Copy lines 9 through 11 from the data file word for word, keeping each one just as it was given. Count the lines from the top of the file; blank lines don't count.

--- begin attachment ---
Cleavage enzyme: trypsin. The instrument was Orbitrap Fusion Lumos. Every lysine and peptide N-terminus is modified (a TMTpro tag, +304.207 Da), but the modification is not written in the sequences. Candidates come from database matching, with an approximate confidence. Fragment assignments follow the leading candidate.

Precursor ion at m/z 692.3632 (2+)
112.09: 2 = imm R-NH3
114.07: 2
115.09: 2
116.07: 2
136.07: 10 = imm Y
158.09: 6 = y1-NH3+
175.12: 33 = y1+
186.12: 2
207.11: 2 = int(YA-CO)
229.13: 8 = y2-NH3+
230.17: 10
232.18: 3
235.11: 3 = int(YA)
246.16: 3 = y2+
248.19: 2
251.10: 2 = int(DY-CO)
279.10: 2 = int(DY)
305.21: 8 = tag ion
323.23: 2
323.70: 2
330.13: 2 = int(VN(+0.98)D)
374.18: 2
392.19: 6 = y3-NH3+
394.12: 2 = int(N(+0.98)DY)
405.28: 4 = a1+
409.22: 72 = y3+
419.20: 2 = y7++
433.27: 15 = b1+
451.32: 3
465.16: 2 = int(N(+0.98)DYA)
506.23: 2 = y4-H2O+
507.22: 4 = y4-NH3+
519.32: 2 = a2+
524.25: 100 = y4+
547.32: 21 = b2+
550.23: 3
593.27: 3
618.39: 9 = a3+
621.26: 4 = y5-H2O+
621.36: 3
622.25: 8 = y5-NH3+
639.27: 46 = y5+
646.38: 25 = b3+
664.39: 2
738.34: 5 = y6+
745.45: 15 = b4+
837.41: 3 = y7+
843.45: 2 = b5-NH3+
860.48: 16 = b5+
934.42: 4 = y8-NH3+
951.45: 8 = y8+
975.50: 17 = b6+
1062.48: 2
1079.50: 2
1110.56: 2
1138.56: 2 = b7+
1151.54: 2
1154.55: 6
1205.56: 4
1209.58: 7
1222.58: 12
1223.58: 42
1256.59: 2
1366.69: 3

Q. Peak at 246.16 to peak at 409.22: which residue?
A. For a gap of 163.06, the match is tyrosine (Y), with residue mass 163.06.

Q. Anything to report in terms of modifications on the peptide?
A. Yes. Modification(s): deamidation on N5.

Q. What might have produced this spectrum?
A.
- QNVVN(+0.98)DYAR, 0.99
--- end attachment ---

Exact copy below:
175.12: 33 = y1+
186.12: 2
207.11: 2 = int(YA-CO)